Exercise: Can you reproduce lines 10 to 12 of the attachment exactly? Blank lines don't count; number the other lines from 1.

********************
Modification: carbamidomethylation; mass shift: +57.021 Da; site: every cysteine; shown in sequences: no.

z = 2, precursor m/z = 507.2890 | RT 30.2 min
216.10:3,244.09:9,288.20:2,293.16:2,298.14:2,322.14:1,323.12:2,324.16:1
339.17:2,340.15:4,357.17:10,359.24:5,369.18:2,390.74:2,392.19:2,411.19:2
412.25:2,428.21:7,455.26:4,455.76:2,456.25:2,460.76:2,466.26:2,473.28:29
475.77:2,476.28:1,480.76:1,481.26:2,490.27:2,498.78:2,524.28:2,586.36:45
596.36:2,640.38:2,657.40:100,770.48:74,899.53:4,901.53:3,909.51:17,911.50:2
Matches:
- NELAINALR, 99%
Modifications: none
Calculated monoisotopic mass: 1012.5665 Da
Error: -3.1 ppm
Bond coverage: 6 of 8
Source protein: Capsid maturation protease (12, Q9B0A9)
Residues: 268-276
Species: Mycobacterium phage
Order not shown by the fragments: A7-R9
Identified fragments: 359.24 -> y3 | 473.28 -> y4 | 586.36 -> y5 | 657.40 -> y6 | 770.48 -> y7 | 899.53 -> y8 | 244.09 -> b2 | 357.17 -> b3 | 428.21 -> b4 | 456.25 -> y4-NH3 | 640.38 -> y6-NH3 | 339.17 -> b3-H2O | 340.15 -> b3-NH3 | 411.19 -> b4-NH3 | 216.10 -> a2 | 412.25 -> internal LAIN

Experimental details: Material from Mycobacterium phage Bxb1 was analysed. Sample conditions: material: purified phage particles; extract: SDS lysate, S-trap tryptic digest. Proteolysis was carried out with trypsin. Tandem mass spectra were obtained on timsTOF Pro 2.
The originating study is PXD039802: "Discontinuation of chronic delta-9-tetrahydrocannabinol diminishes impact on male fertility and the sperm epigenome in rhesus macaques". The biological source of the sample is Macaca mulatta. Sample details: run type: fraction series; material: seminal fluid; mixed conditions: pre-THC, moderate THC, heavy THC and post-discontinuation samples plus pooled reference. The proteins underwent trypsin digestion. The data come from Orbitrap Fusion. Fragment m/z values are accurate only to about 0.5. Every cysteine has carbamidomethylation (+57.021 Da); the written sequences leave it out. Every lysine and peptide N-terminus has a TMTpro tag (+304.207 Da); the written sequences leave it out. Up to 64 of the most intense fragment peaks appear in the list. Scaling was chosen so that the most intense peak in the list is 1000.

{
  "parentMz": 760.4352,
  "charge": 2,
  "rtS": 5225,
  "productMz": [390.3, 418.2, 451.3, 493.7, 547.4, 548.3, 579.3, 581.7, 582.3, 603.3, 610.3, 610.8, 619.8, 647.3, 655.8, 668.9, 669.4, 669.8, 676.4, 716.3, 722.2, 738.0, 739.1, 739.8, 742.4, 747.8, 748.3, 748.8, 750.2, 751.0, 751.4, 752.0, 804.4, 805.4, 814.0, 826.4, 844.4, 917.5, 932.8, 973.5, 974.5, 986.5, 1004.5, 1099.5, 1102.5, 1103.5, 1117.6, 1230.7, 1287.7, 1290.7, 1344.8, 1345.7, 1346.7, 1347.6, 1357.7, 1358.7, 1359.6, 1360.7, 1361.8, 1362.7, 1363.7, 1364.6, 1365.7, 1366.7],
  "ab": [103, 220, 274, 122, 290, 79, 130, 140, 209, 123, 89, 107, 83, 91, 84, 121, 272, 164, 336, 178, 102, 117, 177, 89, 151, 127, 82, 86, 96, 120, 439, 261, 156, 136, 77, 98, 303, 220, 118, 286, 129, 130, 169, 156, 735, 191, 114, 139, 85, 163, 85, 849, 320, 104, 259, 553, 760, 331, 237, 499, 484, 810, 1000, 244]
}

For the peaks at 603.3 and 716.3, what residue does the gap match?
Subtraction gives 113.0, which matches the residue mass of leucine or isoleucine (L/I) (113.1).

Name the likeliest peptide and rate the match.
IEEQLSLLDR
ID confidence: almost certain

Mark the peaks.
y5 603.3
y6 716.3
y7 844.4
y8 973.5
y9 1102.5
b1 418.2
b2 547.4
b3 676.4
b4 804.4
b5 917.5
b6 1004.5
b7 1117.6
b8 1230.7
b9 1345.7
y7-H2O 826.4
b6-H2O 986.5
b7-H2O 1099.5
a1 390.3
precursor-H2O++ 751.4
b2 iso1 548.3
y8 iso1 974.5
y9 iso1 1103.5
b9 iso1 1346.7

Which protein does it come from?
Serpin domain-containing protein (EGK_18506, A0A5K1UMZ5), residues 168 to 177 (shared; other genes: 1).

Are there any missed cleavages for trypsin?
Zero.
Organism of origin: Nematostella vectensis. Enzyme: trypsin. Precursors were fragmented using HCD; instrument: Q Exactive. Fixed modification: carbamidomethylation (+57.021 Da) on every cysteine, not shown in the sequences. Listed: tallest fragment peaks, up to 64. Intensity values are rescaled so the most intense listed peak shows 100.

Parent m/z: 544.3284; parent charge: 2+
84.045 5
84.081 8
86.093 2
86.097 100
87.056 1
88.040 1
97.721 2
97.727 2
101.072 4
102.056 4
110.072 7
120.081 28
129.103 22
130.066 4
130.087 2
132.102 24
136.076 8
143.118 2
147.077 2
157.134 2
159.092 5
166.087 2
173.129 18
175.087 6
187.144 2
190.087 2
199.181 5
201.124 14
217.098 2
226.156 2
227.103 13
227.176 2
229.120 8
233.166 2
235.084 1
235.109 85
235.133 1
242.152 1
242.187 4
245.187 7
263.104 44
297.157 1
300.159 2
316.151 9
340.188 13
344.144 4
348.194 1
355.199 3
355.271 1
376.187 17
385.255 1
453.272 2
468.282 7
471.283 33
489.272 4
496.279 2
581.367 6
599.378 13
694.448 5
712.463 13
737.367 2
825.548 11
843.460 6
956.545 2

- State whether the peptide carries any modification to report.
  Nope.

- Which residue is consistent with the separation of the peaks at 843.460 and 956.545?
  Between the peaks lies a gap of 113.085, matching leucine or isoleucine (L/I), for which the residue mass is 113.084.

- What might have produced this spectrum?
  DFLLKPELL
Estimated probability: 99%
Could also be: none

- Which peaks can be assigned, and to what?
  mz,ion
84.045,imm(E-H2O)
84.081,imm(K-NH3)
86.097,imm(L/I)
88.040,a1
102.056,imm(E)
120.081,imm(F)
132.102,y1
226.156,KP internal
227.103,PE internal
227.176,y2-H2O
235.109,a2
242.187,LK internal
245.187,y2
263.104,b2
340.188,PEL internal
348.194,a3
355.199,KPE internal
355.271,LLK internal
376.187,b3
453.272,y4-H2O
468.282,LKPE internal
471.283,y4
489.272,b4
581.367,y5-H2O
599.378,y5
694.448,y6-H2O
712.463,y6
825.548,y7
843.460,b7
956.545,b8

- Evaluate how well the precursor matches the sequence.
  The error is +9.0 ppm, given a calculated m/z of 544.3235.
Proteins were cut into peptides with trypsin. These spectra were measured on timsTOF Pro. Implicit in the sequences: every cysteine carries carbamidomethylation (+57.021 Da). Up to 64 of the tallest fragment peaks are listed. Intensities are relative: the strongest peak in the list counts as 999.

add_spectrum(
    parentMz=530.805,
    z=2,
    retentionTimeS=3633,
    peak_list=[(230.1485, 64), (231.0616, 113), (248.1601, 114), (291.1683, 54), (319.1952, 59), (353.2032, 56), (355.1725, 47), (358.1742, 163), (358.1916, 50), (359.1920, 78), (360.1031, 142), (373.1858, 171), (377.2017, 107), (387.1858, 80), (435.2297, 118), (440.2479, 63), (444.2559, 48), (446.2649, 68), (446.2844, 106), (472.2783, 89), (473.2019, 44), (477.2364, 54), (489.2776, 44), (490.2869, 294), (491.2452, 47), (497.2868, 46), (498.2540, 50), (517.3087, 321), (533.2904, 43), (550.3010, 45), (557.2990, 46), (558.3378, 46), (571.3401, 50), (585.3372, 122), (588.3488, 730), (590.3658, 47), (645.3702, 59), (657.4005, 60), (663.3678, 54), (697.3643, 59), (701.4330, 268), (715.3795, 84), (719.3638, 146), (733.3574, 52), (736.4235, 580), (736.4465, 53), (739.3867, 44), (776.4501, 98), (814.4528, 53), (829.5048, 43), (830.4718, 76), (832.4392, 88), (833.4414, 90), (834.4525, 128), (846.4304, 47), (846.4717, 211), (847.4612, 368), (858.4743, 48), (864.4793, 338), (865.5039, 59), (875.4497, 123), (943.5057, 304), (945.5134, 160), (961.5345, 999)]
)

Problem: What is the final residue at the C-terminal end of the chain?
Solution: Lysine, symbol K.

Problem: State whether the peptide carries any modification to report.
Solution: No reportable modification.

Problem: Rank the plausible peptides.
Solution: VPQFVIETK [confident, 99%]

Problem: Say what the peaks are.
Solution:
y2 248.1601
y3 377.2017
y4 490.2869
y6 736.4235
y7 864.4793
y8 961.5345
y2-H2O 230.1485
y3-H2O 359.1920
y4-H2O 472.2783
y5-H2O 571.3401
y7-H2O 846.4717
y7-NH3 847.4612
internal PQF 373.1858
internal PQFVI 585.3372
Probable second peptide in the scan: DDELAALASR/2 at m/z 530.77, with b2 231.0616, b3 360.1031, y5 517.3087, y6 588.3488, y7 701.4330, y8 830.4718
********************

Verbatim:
Modifications: none
Calculated monoisotopic mass: 1012.5665 Da
Error: -3.1 ppm